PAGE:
“There are now far more capable lawyers and law firms than there is work for them to do.”
— Michael H. Trotter, a partner in an Atlanta law firm who has written two books about the economics and management of law firms, in an interview with the New York Times on the impending collapse of the prestigious international law firm of Dewey & Leboeuf.
“With declining profits and grueling 70-hour work weeks, law has long since left behind its genteel heyday as a fulfilling and patrician lifestyle. The legal profession is just one of many undergoing seismic changes in the face of transformational technologies and new economic realities. No doubt many enterprising young lawyers will find creative ways of dealing with these changes, but in the meantime, we wish the 45,000 students graduating law school this year the best of luck.”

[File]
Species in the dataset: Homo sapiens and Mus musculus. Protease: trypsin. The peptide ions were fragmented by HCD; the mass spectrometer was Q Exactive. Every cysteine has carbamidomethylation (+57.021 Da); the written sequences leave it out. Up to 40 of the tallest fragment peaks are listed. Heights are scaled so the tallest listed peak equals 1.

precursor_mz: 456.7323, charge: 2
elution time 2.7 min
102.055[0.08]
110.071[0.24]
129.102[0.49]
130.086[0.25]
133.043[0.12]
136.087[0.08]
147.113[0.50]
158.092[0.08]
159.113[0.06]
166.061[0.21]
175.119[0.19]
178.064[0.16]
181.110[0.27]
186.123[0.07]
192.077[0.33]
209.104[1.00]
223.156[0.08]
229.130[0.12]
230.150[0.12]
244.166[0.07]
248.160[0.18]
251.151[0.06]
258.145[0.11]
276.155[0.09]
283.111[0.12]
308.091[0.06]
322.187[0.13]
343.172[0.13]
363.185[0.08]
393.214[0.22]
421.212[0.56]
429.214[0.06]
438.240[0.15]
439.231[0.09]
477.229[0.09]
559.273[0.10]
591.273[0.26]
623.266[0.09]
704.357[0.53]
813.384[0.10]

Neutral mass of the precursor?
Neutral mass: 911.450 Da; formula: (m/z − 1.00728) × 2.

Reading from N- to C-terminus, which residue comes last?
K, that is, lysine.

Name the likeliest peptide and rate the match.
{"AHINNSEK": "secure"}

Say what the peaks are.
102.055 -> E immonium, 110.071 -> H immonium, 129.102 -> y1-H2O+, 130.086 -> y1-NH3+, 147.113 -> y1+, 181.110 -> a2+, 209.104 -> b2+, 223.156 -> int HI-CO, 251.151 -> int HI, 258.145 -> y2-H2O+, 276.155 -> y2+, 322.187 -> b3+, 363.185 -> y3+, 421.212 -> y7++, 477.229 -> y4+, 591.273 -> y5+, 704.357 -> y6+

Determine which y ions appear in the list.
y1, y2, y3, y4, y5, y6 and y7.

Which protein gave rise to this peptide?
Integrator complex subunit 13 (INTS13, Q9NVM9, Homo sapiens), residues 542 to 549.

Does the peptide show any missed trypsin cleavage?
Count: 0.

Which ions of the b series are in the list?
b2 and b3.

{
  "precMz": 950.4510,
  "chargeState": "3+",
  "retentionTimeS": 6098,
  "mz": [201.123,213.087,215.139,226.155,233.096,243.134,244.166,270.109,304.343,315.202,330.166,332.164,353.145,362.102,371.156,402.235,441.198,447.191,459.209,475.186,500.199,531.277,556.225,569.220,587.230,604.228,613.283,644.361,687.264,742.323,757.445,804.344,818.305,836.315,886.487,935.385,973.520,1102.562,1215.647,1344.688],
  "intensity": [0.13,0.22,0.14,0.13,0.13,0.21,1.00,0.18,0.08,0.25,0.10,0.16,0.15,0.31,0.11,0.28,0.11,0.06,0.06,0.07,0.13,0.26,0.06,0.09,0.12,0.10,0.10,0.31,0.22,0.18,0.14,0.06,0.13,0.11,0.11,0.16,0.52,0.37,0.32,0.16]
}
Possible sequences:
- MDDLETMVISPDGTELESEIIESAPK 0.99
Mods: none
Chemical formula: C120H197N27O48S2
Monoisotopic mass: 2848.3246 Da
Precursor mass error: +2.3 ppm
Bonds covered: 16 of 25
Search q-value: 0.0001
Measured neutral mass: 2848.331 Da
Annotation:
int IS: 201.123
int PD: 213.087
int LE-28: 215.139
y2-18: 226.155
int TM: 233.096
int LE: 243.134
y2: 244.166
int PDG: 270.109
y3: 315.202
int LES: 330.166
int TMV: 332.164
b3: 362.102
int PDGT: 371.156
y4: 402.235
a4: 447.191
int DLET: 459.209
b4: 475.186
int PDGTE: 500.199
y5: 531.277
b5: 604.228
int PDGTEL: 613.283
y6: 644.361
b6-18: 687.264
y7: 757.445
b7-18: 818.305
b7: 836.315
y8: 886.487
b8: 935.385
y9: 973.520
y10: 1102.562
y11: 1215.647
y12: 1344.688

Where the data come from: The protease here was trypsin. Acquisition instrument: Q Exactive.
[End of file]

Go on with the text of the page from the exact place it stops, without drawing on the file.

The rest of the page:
— Walter Russell Mead, writing today on the troubles at Dewey & Leboeuf.
I’ve written several posts on the law school bubble. This one contains advice to a budding law graduate or anyone determined to go to law school: Thinking of Going to Law School — Think Again.